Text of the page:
It’s long been known that networking helps us collect information, find like-minded mentors, learn about new jobs or positions, and develop deeper professional relationships (and friendships!). On a more personal level, networking—if done for the sake of building deeper relationships—can give you access to new communities, expand your horizons and your perception of “what’s possible,” and most importantly…you can have fun!
So, what is networking?
Networking can happen anywhere two people are together—one-on-one, at an event, or even on social media. Anytime you’re interacting with other people to exchange information and develop relationships, especially to further your career or enhance your skill set, you’re networking.
But knowing how to network—with heart and not just for an end goal (the job, the connection, the access) in mind—is important these days. Here are some tips and conversations prompts to help you show your best self, be present, and listen to the person you’re spending time with.
Networking is a bit like dating… Networking can be a bit like dating in the sense that you might have some anxiety of sitting down with someone new. You’ll want to make sure you don’t come on too strong because first impressions really do matter. So, be prepared! Do a little research to find out more about the person you’re getting to know. This will provide insight into your shared professional and personal interests.
Set a goal… You’ll want to identify your goal for the event or meeting. Earlier I said that you don’t want to get together just for the sake of getting something out of the meeting. Knowing if this meeting is to learn how the person you’re meeting with advanced within their career, dealt with a tricky leadership issue, or balanced their professional life with political ambitions…will help you come up with questions and drive the conversation in a way that THEY feel honored and listened to. Because as humans, we thrive in communities and making connections matters more than anything. You’ll want to be ready to listen and taking some time to come up with questions and topics is a great way to navigate the conversation. Part of being able to do this is to know your story.
“My Golden Rule of Networking is simple: Don’t keep score.” – Harvey Makay
Be generous… Who are you? What are your values? How can the person sitting or standing across from you help you? What are you giving in return? And above all, be generous! Give without remembering and receive without forgetting. This means that if they are having an issue that you know how to solve, have a template for, or a connection that could help them…you share. Without expecting anything in return. Remember…authentic networking is all about building a community of people with whom you are deeply connected and invested with. That’s infinitely more valuable than a network of people whom you barely know.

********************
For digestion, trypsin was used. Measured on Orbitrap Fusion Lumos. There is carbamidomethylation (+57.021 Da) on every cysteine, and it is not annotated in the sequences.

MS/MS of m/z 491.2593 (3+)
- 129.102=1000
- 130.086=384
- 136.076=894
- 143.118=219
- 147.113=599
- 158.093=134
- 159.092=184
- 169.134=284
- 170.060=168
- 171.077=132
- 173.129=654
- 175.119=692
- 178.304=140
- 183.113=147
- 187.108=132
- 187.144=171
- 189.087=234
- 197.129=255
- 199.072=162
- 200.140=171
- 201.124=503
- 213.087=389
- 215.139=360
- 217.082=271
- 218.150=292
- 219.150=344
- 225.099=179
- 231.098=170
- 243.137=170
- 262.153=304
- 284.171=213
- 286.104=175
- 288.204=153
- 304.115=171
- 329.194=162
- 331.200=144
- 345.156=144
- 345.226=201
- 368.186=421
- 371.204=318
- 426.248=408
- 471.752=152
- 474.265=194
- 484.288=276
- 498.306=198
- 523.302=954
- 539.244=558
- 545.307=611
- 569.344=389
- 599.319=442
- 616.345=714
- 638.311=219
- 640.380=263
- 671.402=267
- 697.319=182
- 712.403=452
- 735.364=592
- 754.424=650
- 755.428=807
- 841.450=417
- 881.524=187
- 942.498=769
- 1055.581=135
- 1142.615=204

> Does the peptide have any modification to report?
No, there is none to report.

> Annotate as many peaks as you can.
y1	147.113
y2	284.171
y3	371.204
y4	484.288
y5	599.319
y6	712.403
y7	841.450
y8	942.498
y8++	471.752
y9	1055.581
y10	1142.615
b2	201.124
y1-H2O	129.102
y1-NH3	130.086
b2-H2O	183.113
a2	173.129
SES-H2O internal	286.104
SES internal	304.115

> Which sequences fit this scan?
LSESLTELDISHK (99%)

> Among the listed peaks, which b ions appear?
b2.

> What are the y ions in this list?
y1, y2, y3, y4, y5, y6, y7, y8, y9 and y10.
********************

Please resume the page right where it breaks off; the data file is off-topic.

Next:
At a group or event, where you’re less likely to have researched specific individuals, you’ll still want to know exactly what you’re getting out of attending: is it meeting new people or a very specific attendee? Is it learning a new skill? Knowing why you’re there immediately instills confidence and will help you approach the room in a way that you feel most comfortable. If you’re new to networking, taking a buddy or maybe even having a drink (I did say this should be a fun experience!) might help you relax and open up a bit more to new people.
Networking using social media… Now, what about social media? These guidelines apply to all settings: over coffee, over a meal, via phone or virtual meetings, at an event, and across social media. No matter what platform you are making connections on—LinkedIn, Facebook, Instagram, etc.—you want to treat people like…well people and not avatars. Personalize your messages and give context to why you’re reaching out, comment and “like” often or use the direct messaging functions within each platform to give more context to why one of their posts resonated with you.
Be Real. Be YOU!
Above all, remember to make networking fun and only attend events and functions that you’re truly interested in. If you’re showing up at groups, meetings, and events that genuinely excite you…you’re going to find other like-minded professionals there too. And relationships build on shared interests, initiatives, and causes tend to be lasting and more fulfilling.